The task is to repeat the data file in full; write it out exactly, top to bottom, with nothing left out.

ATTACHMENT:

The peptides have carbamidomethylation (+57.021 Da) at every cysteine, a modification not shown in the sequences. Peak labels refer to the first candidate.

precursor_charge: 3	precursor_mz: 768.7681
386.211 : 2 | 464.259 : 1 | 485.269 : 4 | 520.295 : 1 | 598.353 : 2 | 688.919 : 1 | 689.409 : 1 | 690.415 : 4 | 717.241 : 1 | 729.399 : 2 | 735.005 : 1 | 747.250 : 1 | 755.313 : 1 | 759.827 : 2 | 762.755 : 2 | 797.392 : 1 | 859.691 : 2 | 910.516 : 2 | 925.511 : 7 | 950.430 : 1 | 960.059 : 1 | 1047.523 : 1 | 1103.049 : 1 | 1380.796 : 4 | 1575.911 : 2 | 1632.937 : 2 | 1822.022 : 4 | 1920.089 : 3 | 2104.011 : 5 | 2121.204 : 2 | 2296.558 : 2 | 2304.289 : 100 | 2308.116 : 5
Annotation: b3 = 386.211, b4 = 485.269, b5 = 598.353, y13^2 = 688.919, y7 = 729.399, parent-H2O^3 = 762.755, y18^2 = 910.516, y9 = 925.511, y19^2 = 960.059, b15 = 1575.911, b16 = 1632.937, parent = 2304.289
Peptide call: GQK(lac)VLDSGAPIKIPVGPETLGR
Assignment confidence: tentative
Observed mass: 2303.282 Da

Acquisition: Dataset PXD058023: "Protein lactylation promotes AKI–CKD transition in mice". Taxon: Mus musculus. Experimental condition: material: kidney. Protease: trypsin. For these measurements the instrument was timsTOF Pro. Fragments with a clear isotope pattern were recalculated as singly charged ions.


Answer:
The peptides have carbamidomethylation (+57.021 Da) at every cysteine, a modification not shown in the sequences. Peak labels refer to the first candidate.

precursor_charge: 3	precursor_mz: 768.7681
386.211 : 2 | 464.259 : 1 | 485.269 : 4 | 520.295 : 1 | 598.353 : 2 | 688.919 : 1 | 689.409 : 1 | 690.415 : 4 | 717.241 : 1 | 729.399 : 2 | 735.005 : 1 | 747.250 : 1 | 755.313 : 1 | 759.827 : 2 | 762.755 : 2 | 797.392 : 1 | 859.691 : 2 | 910.516 : 2 | 925.511 : 7 | 950.430 : 1 | 960.059 : 1 | 1047.523 : 1 | 1103.049 : 1 | 1380.796 : 4 | 1575.911 : 2 | 1632.937 : 2 | 1822.022 : 4 | 1920.089 : 3 | 2104.011 : 5 | 2121.204 : 2 | 2296.558 : 2 | 2304.289 : 100 | 2308.116 : 5
Annotation: b3 = 386.211, b4 = 485.269, b5 = 598.353, y13^2 = 688.919, y7 = 729.399, parent-H2O^3 = 762.755, y18^2 = 910.516, y9 = 925.511, y19^2 = 960.059, b15 = 1575.911, b16 = 1632.937, parent = 2304.289
Peptide call: GQK(lac)VLDSGAPIKIPVGPETLGR
Assignment confidence: tentative
Observed mass: 2303.282 Da

Acquisition: Dataset PXD058023: "Protein lactylation promotes AKI–CKD transition in mice". Taxon: Mus musculus. Experimental condition: material: kidney. Protease: trypsin. For these measurements the instrument was timsTOF Pro. Fragments with a clear isotope pattern were recalculated as singly charged ions.